I’ve been antsy to read this book ever since I saw Isla’s name in Anna and the French Kiss; there’s really no sense in downplaying it. There might have even been a bird-like squinty-eyed head cock when I first came across her name: “Wait – Isla? Like, Isla from Isla and the Happily Ever After??” I loved the way Stephanie Perkins wove the stories of her characters together throughout this trilogy and I think Isla was the perfect conclusion. (But please, please, please write more, Stephanie – can I call you Stephanie? – because I loved all the characters and would definitely be all over future books! ….ahem…I mean…you know, if you felt so inclined….*forced-nonchalant-shrug-of-fake-indifference*) Read on for my spoiler-free and
slightly incredibly fangirly thoughts on Isla and the Happily Every After.
YA Contemporary Romance – semi-light, fun, and flirty, with a pinch of drama…okay, maybe like a cup of drama. …scoop. A scoop of drama. …dollop?
Young Adults and anyone who enjoys YA contemporary/romance
Overview (from Barnes & Noble)
From the glittering streets of Manhattan to the moonlit rooftops of Paris, falling in love is easy for hopeless dreamer Isla and introspective artist Josh. But as they begin their senior year in France, Isla and Josh are quickly forced to confront the heartbreaking reality that happily-ever-afters aren’t always forever.
Isla takes place mainly in Paris and New York City, although we see tiny snippets of other locales too.
With this being YA Contemporary and all, the main characters are, of course, teens. I loved the uniqueness of each character – they had chemistry of all sorts, which made for great dynamics, and their personalities were distinct. I’m also a big fan of character development and I think Stephanie Perkins did a spectacular job of depicting their personal growth.
What I Liked
SO MANY THINGS! Isla was my fave of the three books for so many reasons!
I mentioned character development above and to expound on that, I felt that this book was more transparent than the first two in terms of the depiction of the characters’ struggles and how they attempted to solve them. This was due largely to the fact that we saw more of Josh’s perspective than we did Etienne or Cricket’s (although Isla was still told solely from her point of view). I also really enjoyed getting to know more about Josh in particular, especially since I didn’t think too much of him in Anna and the French Kiss. Probably because we weren’t supposed to, what with Etienne St. Clair and all 😉 But also because that was an important part of his development.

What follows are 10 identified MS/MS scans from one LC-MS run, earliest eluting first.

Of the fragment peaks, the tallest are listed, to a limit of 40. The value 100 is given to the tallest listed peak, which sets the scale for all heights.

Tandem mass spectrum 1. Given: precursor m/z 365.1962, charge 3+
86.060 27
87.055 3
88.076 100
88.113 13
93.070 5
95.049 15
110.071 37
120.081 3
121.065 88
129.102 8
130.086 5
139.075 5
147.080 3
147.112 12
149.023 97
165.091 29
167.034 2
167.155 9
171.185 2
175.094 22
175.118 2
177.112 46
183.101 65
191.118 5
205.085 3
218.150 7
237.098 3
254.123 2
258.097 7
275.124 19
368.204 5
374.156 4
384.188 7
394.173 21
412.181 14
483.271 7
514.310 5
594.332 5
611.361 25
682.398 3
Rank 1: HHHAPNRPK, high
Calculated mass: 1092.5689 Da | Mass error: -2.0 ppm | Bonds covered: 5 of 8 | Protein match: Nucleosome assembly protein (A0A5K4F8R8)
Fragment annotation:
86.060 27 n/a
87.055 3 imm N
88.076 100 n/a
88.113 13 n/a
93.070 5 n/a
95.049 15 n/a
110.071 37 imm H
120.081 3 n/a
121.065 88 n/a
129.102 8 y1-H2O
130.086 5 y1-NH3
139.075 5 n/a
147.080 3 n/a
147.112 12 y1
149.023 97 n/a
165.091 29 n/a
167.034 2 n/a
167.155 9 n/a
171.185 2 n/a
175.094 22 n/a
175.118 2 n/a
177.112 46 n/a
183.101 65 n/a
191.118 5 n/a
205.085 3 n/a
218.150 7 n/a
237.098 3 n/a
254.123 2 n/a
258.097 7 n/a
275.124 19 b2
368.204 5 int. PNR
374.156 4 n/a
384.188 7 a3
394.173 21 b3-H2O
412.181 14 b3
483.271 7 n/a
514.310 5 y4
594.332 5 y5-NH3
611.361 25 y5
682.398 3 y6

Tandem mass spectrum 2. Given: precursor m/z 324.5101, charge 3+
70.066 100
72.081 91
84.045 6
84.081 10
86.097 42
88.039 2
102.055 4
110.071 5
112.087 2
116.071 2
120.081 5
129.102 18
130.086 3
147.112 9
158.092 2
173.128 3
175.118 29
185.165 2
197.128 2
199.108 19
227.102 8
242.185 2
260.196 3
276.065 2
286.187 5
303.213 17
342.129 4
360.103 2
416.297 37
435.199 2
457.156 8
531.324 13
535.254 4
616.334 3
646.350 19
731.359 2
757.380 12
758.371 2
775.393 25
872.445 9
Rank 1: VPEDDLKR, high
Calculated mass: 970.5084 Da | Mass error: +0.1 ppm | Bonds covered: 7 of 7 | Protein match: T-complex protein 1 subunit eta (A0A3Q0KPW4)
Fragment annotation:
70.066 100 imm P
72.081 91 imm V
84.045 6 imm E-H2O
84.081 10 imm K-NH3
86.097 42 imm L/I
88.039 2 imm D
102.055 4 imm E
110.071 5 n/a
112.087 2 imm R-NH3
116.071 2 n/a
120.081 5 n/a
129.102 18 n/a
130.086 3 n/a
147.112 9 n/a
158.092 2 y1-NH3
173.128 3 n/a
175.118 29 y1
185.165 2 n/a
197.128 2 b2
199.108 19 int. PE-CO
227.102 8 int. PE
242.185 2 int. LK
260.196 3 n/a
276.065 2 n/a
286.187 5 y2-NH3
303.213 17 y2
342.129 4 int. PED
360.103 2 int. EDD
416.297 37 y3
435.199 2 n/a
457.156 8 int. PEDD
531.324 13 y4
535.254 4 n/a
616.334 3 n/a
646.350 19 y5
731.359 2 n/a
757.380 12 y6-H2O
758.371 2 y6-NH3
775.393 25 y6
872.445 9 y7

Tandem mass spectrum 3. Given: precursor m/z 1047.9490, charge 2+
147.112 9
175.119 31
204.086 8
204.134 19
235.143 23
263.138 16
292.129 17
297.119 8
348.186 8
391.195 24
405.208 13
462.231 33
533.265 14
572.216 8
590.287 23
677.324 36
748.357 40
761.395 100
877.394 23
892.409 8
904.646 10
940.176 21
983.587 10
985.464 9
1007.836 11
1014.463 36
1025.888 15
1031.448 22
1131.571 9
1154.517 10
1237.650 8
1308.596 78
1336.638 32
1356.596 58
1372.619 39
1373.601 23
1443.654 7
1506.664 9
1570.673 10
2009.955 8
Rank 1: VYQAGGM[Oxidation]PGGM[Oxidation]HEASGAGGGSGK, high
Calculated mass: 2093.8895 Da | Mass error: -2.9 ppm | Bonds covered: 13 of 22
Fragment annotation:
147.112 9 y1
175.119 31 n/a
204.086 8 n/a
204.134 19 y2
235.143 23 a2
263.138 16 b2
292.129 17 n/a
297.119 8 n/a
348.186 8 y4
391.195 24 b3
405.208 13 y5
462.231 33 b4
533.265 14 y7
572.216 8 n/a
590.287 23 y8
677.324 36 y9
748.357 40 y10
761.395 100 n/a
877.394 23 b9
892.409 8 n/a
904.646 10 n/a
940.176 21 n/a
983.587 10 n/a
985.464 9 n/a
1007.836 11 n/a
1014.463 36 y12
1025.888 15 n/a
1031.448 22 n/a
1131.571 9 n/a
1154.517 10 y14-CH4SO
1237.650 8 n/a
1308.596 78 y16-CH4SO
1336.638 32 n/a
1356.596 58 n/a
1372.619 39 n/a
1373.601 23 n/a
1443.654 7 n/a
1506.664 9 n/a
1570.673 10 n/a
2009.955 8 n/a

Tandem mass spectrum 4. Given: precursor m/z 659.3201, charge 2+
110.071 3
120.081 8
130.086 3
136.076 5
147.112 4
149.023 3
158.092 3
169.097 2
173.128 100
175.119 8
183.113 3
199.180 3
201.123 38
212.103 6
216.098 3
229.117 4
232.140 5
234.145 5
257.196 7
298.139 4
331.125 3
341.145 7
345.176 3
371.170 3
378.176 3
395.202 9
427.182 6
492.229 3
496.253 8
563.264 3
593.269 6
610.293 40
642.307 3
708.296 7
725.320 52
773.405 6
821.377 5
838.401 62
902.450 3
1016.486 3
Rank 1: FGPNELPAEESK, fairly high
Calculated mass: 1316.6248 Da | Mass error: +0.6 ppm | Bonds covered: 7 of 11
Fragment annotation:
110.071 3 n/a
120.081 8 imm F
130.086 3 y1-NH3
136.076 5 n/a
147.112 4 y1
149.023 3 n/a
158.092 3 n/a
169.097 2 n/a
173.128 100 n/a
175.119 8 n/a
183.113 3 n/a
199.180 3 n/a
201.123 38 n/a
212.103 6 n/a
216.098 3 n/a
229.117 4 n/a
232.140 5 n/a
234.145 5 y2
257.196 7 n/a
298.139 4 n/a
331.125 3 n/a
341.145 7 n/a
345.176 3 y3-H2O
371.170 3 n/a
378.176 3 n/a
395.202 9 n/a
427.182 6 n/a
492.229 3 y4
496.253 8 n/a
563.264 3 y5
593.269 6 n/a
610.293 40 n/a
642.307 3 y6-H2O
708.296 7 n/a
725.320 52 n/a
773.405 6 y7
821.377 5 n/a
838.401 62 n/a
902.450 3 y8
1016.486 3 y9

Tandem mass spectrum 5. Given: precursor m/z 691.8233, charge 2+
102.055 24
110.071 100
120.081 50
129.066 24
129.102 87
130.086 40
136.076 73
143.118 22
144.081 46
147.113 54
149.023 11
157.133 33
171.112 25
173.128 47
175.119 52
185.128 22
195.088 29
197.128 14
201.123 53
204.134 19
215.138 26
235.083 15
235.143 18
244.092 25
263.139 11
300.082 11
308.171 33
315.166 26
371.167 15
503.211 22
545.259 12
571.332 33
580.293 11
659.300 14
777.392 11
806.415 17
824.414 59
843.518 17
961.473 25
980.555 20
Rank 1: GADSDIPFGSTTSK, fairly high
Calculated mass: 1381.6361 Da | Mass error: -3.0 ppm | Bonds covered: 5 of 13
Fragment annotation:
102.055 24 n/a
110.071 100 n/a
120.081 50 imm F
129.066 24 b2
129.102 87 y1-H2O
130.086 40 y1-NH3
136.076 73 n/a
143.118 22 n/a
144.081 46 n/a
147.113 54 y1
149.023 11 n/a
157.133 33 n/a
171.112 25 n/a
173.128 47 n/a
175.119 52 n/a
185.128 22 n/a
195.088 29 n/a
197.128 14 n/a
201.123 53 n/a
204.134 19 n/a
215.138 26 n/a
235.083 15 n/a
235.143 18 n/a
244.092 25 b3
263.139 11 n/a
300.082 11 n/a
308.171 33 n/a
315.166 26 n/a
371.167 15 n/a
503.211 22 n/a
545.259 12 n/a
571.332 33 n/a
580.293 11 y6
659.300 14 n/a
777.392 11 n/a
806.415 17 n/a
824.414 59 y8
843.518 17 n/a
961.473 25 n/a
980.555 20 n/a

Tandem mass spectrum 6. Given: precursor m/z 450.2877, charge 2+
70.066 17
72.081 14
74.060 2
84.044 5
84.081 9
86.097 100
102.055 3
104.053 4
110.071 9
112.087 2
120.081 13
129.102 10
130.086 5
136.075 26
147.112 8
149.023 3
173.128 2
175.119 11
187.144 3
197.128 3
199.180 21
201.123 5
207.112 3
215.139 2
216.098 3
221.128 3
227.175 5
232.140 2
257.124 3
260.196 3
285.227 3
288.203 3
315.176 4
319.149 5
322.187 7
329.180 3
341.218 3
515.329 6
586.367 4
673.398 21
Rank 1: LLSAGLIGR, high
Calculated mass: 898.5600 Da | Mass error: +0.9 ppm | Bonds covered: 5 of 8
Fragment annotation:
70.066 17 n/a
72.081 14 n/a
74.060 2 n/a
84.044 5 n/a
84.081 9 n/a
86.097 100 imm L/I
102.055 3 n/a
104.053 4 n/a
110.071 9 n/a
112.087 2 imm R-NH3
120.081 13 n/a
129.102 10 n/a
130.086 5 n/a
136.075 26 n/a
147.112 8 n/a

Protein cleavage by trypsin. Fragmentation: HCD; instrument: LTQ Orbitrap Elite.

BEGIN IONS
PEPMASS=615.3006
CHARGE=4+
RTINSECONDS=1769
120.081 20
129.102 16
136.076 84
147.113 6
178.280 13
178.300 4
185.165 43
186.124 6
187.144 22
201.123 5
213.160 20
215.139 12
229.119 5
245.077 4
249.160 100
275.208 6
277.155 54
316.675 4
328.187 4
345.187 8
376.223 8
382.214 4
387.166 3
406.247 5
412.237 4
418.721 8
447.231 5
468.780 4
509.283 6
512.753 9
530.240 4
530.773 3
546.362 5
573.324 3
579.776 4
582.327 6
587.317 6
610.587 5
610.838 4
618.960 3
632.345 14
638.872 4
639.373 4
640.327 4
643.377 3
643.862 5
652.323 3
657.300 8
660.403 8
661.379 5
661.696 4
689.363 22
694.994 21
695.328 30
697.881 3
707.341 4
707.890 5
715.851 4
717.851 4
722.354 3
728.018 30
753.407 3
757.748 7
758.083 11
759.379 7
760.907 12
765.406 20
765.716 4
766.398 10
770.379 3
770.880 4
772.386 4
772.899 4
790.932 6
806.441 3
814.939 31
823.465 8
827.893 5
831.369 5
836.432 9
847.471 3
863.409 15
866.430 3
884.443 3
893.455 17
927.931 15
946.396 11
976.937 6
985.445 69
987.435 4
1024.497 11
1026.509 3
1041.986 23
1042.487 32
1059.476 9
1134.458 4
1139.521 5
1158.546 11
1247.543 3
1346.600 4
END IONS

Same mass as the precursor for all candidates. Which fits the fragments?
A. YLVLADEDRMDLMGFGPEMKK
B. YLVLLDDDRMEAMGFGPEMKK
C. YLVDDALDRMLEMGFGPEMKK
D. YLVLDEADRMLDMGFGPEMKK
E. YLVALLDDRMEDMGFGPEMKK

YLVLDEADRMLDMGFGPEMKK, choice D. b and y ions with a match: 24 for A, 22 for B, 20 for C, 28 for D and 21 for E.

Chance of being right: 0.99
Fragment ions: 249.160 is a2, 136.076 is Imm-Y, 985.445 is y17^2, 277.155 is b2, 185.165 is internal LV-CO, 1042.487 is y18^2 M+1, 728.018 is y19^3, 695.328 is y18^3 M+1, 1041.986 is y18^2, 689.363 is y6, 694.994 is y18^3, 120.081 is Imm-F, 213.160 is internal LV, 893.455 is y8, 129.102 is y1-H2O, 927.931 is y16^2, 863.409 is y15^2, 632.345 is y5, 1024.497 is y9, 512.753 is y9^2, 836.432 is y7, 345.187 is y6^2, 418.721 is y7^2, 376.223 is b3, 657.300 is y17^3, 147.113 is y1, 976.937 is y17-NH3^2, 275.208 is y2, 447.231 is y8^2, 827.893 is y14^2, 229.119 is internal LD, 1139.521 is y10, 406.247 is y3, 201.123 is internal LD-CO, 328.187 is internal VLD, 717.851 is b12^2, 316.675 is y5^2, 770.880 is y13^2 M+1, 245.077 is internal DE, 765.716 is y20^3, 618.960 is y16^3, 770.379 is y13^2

The writing was wonderful – none of it felt forced, every detail was deliberate, subtle, and meaningful. The pace was also well done – everything happened in its own time and the transitions and time lapses were seamless.
And cameos! We saw several familiar faces and got to hear what they’ve been up to, which is part of why I think Isla is such a fantastic conclusion.
Like its predecessors, Isla tackled some very relevant issues that teens and YAs face – identity issues, self-reflection, communication, and the nervous-sweat-inducing “what the **** will I do with my life?!”. And let’s not kid ourselves – yes, this is a YA book, but these issues are not exclusive to that age group. Adults face them too.
What I Liked A Little Less
Nothing! Oh, wait. The fact that I didn’t go to a European Boarding School.
5/5 stars! And I immediately searched for additional Stephanie Perkins books and short stories and promptly added them to my Christmas Wish List.